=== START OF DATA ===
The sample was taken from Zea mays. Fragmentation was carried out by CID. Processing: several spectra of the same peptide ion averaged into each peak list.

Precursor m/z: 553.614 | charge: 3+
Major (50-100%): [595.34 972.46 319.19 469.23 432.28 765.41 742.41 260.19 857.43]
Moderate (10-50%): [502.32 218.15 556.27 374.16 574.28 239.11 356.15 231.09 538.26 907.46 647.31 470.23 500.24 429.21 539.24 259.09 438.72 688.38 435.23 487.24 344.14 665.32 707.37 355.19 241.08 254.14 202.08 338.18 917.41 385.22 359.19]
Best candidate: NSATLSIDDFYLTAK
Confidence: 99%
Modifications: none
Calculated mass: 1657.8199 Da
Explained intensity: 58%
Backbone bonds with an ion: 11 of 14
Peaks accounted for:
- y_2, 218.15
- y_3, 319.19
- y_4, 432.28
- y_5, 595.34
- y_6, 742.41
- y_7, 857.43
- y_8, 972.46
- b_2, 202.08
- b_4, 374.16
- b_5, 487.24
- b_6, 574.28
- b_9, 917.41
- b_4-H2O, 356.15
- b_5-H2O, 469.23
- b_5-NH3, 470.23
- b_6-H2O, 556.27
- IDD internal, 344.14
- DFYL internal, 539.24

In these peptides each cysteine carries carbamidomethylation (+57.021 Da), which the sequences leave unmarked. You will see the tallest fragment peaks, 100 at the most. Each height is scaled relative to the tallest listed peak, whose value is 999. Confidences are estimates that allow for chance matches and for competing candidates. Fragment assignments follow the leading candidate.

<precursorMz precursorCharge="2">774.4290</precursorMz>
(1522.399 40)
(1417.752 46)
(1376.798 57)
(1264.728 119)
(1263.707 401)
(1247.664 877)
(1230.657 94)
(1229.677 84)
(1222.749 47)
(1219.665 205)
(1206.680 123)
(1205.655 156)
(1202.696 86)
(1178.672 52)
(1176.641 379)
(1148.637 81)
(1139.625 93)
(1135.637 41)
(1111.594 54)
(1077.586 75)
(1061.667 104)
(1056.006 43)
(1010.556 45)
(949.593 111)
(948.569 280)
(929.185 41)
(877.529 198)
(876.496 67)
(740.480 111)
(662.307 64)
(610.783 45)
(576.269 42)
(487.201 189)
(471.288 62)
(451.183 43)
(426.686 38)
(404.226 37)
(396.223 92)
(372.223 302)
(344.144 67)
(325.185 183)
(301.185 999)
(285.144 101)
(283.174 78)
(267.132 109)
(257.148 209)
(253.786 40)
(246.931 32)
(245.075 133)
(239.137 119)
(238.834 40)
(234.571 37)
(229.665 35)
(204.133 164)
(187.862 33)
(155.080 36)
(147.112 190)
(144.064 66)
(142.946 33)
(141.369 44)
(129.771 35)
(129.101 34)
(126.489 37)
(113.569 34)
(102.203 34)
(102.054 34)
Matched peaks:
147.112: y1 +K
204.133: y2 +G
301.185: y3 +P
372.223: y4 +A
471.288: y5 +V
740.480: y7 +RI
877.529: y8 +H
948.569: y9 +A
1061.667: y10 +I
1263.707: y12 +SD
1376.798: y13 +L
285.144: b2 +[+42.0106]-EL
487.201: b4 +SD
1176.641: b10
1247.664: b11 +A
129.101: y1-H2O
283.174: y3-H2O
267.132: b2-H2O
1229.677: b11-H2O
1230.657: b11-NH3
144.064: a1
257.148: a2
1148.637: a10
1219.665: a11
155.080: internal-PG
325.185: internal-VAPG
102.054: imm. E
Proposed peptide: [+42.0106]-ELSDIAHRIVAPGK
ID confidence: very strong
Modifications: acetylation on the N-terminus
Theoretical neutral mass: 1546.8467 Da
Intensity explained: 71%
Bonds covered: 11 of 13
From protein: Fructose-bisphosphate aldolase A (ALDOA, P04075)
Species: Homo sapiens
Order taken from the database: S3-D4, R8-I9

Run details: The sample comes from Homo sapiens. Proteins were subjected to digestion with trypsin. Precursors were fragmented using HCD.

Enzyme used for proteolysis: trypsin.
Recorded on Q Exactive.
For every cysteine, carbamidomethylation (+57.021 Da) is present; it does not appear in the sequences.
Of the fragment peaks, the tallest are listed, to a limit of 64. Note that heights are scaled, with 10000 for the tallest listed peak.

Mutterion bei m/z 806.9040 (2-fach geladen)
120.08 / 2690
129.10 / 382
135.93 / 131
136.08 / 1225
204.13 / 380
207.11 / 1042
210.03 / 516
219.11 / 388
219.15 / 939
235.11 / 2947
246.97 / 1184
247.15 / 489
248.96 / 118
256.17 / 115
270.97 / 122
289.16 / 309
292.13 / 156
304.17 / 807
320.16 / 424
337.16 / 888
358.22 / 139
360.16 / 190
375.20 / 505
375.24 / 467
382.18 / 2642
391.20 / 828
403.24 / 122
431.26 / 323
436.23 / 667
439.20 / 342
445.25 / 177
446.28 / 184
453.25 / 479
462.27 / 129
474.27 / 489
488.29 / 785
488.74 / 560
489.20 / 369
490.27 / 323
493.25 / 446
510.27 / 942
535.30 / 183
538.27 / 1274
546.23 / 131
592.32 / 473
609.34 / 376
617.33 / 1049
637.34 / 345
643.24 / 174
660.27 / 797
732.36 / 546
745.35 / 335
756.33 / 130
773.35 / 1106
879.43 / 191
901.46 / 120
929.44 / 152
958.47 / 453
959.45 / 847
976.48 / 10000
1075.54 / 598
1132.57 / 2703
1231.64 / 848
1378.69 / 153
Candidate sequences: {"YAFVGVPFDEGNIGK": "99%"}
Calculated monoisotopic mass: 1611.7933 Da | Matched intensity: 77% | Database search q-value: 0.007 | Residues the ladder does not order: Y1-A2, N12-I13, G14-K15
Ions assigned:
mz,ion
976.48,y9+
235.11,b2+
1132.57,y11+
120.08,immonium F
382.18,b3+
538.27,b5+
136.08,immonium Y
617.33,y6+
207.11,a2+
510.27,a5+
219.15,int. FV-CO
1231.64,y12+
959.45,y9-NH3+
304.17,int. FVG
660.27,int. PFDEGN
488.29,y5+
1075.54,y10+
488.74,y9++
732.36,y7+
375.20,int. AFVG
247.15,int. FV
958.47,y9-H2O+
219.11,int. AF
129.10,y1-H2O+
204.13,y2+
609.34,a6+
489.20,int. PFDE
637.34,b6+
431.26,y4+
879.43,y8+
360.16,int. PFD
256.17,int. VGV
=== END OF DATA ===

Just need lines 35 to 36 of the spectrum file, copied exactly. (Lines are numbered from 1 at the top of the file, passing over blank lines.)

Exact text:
(1264.728 119)
(1263.707 401)